By Gagandeep Ghuman
Published: Aug. 11, 2012
Greying hair, surveys have shown, can present an obstacle for seniors gettins back into the work force.
But at least one Squamish senior is using her age—a perceived weakness–as her biggest strength.
The owner of Need a Gramma, Sandra Wood has built a small business renting out her grandmotherly love and service to busy couples in Squamish.
For a minimum of two hours, at $15 an hour, Sandra, who just turned 65, can be hired to do what grandmas do: Read books to the kids, play a game, even spoil them with treats once in a while.
More than 18 families already use this grandma’s services. This summer she was more busy than ever with young couples looking for help with the little ones.
Her USP is her age and her experience, a trait no high school student working as nanny can boast of.
“There is something nurturing about having a more experienced, older person look after you,” she says.
Sandra Wood moved to Squamish last September from St. Catherines, Ontario, where she was living a retired life after working as a high school teacher for several years.
It was while visiting her son in July last year in Squamish that a family friend, Amy Denis, asked if she could look after her son for a few hours.
Sandra Wood agreed—and walked away with a business idea that has brought income and a purpose to her retired life.
“Amy said you are like Rent a grandma,” Wood recalled the moment that seeded the idea.
She was talking about Rent a Grandma, a similar service that was launched in Los Angeles in 2011 to help connect older experienced women with young couples who could use some help in housework, parenting, or simply taking a break from kids.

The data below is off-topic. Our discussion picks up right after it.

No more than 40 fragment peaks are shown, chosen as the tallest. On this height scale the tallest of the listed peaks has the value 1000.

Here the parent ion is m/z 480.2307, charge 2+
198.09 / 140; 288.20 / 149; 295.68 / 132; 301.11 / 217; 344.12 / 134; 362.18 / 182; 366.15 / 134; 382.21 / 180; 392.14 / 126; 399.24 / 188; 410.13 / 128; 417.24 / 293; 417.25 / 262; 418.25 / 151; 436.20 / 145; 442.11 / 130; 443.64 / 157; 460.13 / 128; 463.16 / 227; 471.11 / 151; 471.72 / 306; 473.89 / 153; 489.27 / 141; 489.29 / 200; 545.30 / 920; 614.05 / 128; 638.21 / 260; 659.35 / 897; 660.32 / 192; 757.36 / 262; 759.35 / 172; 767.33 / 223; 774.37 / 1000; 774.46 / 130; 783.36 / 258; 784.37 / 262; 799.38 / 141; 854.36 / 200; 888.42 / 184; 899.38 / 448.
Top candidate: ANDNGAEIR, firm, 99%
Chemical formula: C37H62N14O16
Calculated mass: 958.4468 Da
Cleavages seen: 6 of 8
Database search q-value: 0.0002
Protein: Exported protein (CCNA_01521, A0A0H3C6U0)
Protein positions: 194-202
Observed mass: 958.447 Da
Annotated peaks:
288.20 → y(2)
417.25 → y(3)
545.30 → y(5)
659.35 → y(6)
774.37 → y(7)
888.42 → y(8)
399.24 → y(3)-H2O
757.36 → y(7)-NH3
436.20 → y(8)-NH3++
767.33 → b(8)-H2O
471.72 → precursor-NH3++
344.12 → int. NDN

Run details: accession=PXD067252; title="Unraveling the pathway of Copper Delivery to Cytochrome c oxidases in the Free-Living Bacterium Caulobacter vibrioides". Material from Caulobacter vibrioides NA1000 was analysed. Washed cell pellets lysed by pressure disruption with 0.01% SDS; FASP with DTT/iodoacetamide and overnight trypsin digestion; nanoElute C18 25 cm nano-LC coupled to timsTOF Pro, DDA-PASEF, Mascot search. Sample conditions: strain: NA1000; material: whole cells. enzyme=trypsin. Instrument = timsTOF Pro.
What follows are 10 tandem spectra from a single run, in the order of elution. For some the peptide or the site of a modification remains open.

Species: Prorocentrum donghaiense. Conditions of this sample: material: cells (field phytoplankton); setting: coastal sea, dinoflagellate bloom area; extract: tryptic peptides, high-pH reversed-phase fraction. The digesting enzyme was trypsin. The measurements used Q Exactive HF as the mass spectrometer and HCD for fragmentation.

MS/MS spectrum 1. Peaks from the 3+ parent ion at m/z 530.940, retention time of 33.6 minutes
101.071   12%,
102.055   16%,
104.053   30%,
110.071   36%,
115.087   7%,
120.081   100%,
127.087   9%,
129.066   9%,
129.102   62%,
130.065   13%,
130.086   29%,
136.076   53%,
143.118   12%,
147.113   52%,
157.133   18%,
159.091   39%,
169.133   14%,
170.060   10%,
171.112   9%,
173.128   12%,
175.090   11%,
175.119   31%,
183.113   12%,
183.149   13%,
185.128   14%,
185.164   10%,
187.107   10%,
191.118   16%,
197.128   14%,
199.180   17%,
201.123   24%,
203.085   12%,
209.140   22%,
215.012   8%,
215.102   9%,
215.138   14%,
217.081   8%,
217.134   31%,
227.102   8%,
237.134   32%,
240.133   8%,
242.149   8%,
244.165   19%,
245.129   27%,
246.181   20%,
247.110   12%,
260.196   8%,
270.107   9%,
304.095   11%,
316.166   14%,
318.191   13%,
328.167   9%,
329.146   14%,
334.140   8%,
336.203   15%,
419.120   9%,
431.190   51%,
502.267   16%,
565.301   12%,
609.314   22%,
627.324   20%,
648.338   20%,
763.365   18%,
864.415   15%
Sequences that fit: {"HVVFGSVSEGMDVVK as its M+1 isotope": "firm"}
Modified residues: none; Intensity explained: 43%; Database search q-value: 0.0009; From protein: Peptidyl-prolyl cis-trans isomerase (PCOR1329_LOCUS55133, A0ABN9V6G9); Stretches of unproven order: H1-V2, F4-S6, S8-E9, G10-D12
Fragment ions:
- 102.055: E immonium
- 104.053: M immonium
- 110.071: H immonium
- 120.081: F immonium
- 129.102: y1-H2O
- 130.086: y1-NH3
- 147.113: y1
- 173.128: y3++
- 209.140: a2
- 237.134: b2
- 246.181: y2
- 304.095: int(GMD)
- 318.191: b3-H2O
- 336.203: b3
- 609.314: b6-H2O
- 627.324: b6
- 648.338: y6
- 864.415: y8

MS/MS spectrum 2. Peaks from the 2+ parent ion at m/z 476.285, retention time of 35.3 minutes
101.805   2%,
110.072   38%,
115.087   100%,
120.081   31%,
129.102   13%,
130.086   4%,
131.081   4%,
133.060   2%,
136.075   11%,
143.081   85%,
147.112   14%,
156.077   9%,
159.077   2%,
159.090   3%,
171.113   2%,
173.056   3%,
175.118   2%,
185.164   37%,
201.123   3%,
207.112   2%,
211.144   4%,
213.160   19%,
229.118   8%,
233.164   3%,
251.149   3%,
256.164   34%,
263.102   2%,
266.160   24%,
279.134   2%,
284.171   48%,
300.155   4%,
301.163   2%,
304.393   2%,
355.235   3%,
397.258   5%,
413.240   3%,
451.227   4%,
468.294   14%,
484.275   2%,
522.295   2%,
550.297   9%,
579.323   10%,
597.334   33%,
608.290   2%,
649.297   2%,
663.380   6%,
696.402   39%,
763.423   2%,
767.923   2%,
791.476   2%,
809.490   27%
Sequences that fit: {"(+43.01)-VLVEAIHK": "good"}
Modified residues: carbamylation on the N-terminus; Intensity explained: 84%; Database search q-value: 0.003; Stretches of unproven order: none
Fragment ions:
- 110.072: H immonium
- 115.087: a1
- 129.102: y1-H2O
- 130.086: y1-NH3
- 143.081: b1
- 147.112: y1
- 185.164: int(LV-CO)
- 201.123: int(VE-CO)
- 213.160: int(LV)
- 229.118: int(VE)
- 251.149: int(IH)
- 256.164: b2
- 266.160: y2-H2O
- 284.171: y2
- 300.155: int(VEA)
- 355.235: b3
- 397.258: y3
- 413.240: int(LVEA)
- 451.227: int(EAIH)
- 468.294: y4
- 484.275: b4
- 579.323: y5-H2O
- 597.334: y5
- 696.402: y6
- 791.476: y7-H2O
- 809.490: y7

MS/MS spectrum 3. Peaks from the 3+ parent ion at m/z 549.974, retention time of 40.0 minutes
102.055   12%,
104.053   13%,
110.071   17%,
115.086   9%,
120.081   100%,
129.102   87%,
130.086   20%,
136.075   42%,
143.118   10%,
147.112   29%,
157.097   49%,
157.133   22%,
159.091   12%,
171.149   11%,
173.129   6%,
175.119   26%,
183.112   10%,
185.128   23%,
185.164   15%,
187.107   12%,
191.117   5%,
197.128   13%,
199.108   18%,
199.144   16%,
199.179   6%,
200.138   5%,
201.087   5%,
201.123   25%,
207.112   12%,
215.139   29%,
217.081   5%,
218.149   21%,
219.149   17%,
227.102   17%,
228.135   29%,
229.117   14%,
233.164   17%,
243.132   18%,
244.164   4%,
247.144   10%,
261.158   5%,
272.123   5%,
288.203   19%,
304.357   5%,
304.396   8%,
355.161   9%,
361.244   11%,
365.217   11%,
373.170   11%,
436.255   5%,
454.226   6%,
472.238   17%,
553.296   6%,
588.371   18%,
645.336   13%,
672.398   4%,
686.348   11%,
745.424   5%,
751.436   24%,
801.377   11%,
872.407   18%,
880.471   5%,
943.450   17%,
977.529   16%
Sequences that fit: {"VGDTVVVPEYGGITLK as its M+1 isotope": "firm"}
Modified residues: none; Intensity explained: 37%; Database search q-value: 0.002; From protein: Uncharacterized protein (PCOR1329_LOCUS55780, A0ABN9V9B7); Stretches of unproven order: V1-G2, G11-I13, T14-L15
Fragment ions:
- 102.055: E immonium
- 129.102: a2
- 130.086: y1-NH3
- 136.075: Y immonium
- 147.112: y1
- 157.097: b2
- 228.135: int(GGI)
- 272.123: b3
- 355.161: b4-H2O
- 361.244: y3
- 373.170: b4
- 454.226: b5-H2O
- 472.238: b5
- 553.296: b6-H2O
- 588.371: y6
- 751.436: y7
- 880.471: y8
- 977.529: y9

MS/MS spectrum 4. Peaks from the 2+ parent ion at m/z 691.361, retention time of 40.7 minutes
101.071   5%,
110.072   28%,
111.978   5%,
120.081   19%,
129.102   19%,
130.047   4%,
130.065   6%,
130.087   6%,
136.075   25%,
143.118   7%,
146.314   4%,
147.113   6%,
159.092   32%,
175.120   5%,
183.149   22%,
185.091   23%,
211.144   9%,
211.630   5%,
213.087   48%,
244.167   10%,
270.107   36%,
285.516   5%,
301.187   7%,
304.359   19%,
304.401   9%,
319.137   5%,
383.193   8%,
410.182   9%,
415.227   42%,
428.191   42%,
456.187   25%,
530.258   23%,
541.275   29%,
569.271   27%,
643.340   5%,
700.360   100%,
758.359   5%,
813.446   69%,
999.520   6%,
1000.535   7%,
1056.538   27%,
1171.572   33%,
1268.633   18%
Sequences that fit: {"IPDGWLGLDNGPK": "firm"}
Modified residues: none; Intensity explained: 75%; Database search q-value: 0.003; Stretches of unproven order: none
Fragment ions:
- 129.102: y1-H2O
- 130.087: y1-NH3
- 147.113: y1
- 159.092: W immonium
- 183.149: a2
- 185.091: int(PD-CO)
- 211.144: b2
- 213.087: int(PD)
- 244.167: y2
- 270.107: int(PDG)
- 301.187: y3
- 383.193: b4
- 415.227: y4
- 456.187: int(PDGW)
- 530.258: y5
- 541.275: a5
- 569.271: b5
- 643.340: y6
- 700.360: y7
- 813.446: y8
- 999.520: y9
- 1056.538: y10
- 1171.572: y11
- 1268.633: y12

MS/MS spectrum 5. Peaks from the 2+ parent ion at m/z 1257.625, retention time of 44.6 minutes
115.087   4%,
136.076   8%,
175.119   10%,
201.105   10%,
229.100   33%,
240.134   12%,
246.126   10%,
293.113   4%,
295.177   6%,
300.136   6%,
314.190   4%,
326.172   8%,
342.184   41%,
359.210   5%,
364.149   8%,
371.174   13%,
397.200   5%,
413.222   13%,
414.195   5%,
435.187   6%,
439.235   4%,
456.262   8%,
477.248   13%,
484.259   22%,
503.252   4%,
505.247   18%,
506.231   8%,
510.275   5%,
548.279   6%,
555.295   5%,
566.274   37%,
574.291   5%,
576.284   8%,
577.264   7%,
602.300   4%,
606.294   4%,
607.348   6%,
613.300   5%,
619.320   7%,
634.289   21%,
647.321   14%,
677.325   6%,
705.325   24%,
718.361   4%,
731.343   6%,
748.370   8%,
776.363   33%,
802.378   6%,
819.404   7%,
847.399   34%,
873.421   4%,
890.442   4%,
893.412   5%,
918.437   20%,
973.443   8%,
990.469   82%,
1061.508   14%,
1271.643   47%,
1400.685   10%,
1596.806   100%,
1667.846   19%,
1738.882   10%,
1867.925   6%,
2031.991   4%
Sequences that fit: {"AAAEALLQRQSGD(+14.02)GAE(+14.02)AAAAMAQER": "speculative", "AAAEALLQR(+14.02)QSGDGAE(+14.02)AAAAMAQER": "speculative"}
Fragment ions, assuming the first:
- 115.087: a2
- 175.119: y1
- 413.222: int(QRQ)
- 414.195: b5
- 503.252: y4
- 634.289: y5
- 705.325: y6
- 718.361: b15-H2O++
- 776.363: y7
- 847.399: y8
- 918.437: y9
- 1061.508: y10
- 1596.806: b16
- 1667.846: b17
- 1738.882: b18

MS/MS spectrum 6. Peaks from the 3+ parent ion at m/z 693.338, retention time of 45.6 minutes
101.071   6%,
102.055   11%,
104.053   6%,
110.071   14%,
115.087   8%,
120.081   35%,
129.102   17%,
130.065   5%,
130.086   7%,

Rent a Grandma has already evolved into a successful franchise system in America.
CEO Todd Bliss said older women bring their extensive age and life experience to the job.
“Women in their 50s don’t text or tweet while they’re watching your kids,” Bliss said.
“There’s no replacement for experience.”
That is at the core of Wood’s business: Most of her clients are young couples who want their child to be looked after for a few hours.
Pregnant women, people working at night or other odd shifts have been her regular customers.
Besides watching over the kids, she also does household chores like laundry and dishes.
With kids, she tries to make her session informative.
“I will read stories to them, take them to the creek or park, we try to do a lot of learning,” she says.
She said the children feel a personal attachment, much more than they might feel for a younger person.
That is something Heather Kawaguchi can attest to. Kawaguchi has been calling Wood to look after her two sons, Gavin and Coleman, for about a year now.
“She is a member of our family now,” Kawaguchi said.
Kawagachi said she was looking for a more experienced person for her children.
Gavin and Coleman’s real grandparents are in Castlegar and Prince Rupert, but Sandra Wood provides the same love and support.
“They call her grandma Sandra,”